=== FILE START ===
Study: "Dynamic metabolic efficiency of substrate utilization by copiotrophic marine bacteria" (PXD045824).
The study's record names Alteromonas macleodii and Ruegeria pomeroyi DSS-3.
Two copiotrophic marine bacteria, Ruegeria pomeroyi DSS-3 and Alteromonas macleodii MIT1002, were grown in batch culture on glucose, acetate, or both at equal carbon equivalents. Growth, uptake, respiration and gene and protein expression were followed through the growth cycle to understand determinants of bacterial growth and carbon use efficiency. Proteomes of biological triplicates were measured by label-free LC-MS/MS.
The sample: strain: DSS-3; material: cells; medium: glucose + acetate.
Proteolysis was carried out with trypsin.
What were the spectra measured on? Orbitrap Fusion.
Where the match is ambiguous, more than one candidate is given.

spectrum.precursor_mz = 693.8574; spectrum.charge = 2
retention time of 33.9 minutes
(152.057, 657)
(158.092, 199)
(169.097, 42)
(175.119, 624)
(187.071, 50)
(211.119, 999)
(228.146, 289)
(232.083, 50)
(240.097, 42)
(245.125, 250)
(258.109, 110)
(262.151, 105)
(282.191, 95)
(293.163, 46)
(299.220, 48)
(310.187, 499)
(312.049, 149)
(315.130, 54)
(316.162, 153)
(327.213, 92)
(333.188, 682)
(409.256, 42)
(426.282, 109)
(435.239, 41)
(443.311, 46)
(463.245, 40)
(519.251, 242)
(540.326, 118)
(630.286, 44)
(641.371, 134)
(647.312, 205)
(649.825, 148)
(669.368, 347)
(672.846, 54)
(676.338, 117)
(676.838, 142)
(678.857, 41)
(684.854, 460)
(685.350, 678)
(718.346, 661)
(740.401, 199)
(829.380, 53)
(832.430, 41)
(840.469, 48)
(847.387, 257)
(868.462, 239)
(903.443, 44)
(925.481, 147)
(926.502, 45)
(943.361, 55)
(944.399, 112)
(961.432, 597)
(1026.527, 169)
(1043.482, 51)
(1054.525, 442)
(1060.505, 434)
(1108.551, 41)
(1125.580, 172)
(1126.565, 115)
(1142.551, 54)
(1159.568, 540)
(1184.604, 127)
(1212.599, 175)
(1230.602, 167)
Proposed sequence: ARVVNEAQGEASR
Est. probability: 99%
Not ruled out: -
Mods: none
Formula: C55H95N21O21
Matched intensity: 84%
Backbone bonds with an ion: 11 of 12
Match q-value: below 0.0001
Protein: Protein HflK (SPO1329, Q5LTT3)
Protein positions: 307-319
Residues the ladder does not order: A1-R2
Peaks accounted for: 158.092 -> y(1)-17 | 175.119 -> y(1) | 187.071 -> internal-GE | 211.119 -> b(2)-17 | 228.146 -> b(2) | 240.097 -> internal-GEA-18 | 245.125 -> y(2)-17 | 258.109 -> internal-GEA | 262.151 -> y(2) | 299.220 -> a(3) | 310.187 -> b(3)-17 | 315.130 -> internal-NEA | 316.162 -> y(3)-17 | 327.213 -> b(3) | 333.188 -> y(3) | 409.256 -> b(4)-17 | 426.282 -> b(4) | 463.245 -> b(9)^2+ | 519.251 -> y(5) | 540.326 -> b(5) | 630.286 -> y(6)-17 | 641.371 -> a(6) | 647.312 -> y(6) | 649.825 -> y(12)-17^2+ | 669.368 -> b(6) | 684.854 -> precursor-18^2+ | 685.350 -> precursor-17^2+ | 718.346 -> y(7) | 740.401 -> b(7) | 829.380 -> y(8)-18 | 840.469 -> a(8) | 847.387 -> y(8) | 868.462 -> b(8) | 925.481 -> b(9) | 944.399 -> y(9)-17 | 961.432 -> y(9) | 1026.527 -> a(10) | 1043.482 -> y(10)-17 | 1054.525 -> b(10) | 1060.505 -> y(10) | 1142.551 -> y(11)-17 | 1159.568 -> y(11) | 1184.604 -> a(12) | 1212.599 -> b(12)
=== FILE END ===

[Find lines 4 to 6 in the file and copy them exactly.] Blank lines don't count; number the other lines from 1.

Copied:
The sample: strain: DSS-3; material: cells; medium: glucose + acetate.
Proteolysis was carried out with trypsin.
What were the spectra measured on? Orbitrap Fusion.